I recently read a blog post touting yet another “cure” for morning sickness. It infuriated me for the lack of compassion the author had for moms with bad cases of morning sickness, because they assumed that ginger tea could cure every woman’s morning sickness.
Like so many other articles about morning sickness, it was just another reminder of how few women understand what it’s really like to have severe morning sickness, or hyperemesis gravidarum.
I remember feeling this way when Kate Middleton was hospitalized with HG. I saw many women on Facebook saying “What’s the big deal? It’s just morning sickness, so get over it! All pregnant women go through it!”
In some ways, it’s like a club that you enter when you become pregnant. Every woman who has ever been pregnant will tell you one of two things.
1) She’s never had morning sickness or
2) She felt nauseous, terrible, and awful for that first yucky trimester.
And because normal morning sickness does indeed feel horrible and awful, most women have a hard time imagining that anyone could possibly have it worse.
But some do have it worse.
I remind myself of that all the time. I have very severe morning sickness that never goes away the entire 9 months. At my best, I will only throw up once or twice a week. But at my worst, I’m throwing up 3-5 times a day. I’ve even thrown up 5 times in 2 hours. It’s that bad.
And I remind myself that some women have it worse.
So join me in suspending your unbelief for a minute. Say it with me now: Some women have it worse.
Several of us who do indeed have it worse wrote this blog post together. I asked other women who have severe, debilitating morning sickness what they would want their friends to know. This is what they said. This is what we said.
What we want our friends to know about severe morning sickness:
1. We’re not doing it for attention. Trust me, I’d rather get attention for lots of other things, like just being a happy, healthy pregnant lady. There’s enough belly rubbing, asking about your due date, and discussions of baby plans to make a pregnant woman have plenty of attention. We don’t exaggerate our morning sickness woes to make anyone feel sorry for us.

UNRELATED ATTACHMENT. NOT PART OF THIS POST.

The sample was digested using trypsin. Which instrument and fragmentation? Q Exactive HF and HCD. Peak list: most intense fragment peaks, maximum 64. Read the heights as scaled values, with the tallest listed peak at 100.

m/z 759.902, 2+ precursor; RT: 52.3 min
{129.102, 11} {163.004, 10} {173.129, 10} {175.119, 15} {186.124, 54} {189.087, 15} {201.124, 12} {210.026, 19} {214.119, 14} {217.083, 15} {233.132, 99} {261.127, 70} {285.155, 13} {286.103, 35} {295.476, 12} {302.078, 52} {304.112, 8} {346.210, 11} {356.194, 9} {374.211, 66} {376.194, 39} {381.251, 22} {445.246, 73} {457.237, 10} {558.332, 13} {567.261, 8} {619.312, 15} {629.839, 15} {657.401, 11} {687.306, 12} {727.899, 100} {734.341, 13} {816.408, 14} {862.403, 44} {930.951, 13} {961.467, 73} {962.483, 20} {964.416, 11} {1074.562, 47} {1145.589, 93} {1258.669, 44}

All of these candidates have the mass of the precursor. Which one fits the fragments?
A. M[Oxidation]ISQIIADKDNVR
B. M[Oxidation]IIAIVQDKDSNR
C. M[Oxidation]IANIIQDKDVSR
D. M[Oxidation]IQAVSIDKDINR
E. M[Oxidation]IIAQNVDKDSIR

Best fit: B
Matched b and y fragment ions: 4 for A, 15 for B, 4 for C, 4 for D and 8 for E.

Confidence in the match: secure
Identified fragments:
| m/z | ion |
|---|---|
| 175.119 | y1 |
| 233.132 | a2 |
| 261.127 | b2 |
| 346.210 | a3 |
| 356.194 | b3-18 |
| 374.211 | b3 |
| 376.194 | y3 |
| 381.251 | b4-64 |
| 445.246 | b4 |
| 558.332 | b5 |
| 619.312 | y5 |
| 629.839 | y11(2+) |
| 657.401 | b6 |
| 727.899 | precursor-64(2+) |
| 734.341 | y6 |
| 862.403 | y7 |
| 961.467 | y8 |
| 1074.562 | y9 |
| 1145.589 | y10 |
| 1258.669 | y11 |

And not all of us are hospitalized with HG. Only the most severe cases require IVs. I generally have enough good days in between my bad days that enable me to re-hydrate. There have, however, been a couple of times when I should’ve gone in for fluids, but to be honest, I couldn’t think clearly enough to make that choice, so I opted to spend time in bed, sipping bottled water on my end table. It took days to recover from one bad day.
2. It doesn’t feel better to vomit. Honestly, this is one of the most hurtful things a person can tell me because it completely nullifies my suffering. I hear women say that they would love to vomit so that the nausea would finally end. But it doesn’t, at least it doesn’t for many of us. Once I vomit, not only am I still nauseous, but I’m also exhausted from the retching, I have broken capillaries on my face, and I need to lay down immediately. The further along I am in pregnancy, the more it exhausts me to get sick.
To say it feels better to vomit completely discounts how rough it is on the body to vomit so much. I’ve had fillings in my teeth that only lasted a few years instead of a decade, most likely because of the damage done from vomiting so much. Saying that it feels better to vomit only makes a woman with severe morning sickness want to curl up in her bed and cry.
3. We feel useless and alone. We’re not any good at fulfilling our roles in life. I can’t be the wife, mother, friend, and daughter I would love to be. I’m even later than usual because no one plans on vomiting three times before church in the morning. I do leave margin in my schedule for getting sick or resting when nauseous, but some days are rougher than others. Making it to the grocery store feels impossible. Making it out of the grocery store feels even more impossible sometimes. I’ve called my husband from the back of Walmart, in tears, because I don’t think it’s possible to walk to the front. I’m spent from too much vomiting and pregnancy exhaustion. No one gets it, which is obvious because of the hurtful comments made by others.